A little while back, I blogged about the struggle of trying to write a beautiful, cohesive, secular ceremony. And a few of you encouraged me to share my efforts. So while it’s still a (quickly solidifying) draft, I thought I’d post one of the less personal sections - the group blessing.
To me, a group blessing is both a beautiful way to acknowledge your friends and family, and a way to make an otherwise lengthy set of speeches more interesting. Plus, my family situation being what it is, my friends ARE my family.
There’s a note in the program inviting guests to participate in the simple blessing by answering “We do” to the officiant’s prompts. So it won’t be out of the blue.
Ok - critics, please be gentle:
Each of you are here today because you bring something special to the lives of M. and D. Some of you have known one or both of them for years - and some of you are meeting one of them for the very first time today. But whether you’re an old friend or a newly acquired relation, you have a special place in their hearts.Likewise, you have a special purpose. As beloved family and friends, it is you to whom they’ll turn in the coming years, whether in joy or in sorrow. It is you with whom they’ll share their happiness, and you to whom they’ll bring their pain. You will watch their marriage mature; you will watch their children grow.And when hard times come, and the loving support of friends and family is needed, M. and D. hope to be able to turn to you, just as they will turn to each other.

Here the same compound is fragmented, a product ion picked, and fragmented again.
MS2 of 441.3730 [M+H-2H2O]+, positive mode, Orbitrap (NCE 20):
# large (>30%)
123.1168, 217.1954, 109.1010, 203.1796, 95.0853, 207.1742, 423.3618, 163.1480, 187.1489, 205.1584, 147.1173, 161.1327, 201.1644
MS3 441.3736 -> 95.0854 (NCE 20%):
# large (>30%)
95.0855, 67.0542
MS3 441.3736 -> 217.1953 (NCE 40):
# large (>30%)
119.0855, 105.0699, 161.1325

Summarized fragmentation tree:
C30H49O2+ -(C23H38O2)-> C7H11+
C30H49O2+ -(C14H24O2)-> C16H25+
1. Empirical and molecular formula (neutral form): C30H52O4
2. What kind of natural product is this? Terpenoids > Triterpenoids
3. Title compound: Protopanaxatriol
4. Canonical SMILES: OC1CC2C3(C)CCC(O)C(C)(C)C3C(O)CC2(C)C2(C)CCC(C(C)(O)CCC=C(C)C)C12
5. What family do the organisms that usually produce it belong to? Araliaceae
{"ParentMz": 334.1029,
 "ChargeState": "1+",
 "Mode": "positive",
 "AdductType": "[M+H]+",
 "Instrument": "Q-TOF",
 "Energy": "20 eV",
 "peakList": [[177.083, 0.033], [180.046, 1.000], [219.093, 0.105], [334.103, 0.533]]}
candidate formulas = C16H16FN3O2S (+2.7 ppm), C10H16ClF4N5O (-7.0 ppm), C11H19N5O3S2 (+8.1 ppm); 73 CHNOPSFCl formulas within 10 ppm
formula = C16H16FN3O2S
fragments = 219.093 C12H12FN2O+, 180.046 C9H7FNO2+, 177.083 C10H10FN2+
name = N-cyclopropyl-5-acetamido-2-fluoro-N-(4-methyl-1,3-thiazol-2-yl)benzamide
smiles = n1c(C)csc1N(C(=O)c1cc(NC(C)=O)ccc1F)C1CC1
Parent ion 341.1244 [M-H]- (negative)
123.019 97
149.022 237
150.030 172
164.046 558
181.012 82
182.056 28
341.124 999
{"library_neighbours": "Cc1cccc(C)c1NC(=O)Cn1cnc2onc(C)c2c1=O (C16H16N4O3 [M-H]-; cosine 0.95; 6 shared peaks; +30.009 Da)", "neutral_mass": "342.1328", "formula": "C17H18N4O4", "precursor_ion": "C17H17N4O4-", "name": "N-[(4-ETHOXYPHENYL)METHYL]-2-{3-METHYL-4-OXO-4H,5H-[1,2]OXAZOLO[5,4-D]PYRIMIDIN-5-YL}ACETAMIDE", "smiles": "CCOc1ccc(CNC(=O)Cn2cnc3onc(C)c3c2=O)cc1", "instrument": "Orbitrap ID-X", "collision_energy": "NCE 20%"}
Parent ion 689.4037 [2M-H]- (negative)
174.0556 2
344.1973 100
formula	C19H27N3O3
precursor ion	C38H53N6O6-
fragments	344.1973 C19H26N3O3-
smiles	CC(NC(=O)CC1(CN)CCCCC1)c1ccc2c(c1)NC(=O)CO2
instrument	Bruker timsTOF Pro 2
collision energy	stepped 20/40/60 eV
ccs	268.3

And so they ask that you commit to them, as they are committing to one another. That just as they pledge to support and protect the other, you pledge to support and protect their relationship, today and always.
When prompted, please answer “We do”.
They ask: Do you offer this man and woman your blessing as husband and wife? Please say, we do.
And do you offer their marriage your support, as loving friends and family? Please say, we do.
Simple enough, anyway - which is really how I want it. I find there’s so much euphemism in marriage ceremonies. My love of verbal economy reigns even in this, I guess.
I’ve also finished the chocolate and wine ritual, should anyone have any interest in how we’re working candy and alcohol into our marriage ceremony…
For my fellow ceremony/vow-writers, how’s it coming? Are you making your language formal and floral? Or more straightforward?